Vibration Induced Droplet Generation from a Liquid Layer for Evaporative Cooling in a Heat Transfer Cell
During this investigation, vibration induced droplet generation from a liquid layer was examined as a means for achieving high heat flux evaporative cooling. Experiments were performed in which droplets were generated from a liquid layer using a submerged vibrating piezoelectric driver. Parameters determined during this investigation of droplet generation were droplet mass flow rate, droplet size, driver frequency, driver voltage, and liquid layer thickness. The results showed that as the liquid layer thickness was increased, the frequencies and frequency ranges at which droplet generation occurred decreased. Droplet mass flow rates were varied by adjustment of the liquid layer thickness, driver frequency, and driver voltage. The dependence of the drivers displacement, velocity, and acceleration on frequency and voltage was determined, and the drivers frequency response was related to the occurrence of droplet generation. As a result, a frequency-dependent dimensionless parameter was proposed as a method for predicting droplet generation from the surface of the liquid layer. The dimensionless parameter is a combination of the Froude number and the dimensionless driver acceleration. The measurements have shown that droplet generation occurs when the parameter is between distinct upper and lower bounds.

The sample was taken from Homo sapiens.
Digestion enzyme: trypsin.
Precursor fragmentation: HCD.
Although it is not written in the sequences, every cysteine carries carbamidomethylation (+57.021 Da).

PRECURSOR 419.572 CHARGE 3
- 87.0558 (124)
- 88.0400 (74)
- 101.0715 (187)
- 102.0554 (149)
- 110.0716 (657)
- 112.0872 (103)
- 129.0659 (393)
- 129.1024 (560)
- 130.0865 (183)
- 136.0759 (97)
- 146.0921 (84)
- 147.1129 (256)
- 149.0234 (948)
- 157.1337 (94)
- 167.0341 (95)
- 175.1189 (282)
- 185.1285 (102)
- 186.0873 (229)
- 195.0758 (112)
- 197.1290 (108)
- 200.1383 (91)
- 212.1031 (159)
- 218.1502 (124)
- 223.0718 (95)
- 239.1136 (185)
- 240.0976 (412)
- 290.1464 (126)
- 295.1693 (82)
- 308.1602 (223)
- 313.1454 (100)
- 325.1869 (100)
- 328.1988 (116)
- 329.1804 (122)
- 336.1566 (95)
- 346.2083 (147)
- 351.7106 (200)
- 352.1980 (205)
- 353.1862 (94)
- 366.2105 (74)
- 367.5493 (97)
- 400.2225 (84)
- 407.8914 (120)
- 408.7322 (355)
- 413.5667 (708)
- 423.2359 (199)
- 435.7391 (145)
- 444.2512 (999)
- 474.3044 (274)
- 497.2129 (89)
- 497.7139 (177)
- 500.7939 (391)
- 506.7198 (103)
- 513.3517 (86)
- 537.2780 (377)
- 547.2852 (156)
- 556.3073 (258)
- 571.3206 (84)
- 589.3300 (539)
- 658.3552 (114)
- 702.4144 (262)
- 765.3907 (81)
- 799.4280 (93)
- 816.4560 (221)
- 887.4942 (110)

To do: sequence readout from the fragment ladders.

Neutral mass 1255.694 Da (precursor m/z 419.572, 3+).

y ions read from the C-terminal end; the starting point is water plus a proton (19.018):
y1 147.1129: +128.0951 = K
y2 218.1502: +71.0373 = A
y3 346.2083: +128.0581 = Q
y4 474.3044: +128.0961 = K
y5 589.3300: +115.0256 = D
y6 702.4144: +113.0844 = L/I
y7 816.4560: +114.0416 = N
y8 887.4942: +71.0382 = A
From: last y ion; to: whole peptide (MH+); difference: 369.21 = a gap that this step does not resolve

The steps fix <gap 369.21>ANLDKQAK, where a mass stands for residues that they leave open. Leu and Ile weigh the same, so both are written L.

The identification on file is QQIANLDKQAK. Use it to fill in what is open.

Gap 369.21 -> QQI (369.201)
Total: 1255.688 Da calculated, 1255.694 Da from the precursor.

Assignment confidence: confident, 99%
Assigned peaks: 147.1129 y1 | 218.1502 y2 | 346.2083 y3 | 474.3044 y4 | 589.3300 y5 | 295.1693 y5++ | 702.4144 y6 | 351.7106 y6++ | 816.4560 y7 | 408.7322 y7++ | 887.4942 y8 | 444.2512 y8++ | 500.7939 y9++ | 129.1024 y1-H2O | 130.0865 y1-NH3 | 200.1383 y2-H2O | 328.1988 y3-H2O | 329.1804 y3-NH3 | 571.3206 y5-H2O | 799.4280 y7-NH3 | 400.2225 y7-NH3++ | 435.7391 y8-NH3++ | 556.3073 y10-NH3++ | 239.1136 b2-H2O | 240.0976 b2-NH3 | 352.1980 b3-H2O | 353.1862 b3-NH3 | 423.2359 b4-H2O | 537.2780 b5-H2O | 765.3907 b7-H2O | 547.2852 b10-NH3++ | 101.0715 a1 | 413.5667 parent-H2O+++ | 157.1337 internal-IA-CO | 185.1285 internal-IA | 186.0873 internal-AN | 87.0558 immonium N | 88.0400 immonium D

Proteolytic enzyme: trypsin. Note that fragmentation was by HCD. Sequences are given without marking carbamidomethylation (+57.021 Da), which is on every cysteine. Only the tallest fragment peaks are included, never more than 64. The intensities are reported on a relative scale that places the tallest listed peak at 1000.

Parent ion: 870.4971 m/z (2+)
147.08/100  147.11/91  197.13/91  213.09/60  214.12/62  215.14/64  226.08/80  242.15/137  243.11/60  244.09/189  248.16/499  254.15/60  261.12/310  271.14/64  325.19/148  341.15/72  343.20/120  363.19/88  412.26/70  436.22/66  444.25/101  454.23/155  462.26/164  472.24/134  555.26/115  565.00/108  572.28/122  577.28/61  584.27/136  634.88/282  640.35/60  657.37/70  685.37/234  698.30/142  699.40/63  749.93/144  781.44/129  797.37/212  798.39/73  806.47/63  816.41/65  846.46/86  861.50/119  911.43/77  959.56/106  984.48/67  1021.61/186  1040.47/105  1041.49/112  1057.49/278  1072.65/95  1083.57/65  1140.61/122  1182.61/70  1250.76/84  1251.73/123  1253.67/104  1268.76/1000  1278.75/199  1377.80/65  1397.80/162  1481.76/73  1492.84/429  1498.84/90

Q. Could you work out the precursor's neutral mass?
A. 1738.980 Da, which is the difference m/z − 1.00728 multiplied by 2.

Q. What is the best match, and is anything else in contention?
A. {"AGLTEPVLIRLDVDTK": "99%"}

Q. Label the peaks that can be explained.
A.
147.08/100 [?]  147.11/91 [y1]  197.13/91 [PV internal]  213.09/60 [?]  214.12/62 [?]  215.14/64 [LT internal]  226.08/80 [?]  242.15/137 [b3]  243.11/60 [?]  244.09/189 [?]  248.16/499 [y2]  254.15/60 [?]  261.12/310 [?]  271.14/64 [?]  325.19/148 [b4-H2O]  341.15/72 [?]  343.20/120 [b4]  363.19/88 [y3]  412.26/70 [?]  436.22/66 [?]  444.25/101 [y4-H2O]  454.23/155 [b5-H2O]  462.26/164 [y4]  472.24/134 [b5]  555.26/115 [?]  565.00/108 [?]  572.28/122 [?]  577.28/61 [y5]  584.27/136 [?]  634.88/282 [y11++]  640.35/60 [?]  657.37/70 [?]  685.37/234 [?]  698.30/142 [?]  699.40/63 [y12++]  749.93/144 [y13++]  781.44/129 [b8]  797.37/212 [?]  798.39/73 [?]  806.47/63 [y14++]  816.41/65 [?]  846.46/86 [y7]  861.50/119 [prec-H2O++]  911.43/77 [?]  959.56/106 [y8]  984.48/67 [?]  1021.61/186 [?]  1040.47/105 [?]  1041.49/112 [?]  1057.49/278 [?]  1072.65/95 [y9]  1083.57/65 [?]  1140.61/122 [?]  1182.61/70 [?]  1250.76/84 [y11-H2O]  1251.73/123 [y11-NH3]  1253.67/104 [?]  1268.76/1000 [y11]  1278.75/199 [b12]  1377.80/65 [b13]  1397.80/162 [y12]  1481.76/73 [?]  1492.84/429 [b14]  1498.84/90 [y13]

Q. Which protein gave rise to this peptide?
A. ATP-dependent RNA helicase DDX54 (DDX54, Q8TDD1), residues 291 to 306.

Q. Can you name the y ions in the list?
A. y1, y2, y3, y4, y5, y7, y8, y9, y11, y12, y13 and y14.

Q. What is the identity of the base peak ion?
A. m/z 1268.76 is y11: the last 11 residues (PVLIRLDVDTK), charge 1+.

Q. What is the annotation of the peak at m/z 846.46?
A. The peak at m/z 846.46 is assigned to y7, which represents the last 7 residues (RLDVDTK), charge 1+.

An analytical heat transfer model of a droplet cooling heat transfer cell was developed to simulate the performance of such a cell for thermal management applications. Using droplet flow rates determined as functions of driver voltage, driver frequency, liquid layer thickness, and interception distance, the heat transfer rate of a droplet cooling heat transfer cell was predicted for varied heat source temperatures and cell conditions. The heat transfer model was formulated in such a way as to accommodate a number of parameter variations that can be used for the design of a simple heat transfer cell. The model was used to determine the effect of droplet cooling on the heat transfer rate from a heated surface, but it can also be used to determine the influence of any of the other embodied parameters that may be of interest for thermal management applications.
Advisor:Black, Willam; Hartley, James; Hunt, William; Jacobs, Laurence; Cunefare, Kenneth
School:Georgia Institute of Technology
School Location:USA - Georgia
Source Type:Master's Thesis
Date of Publication:08/30/2005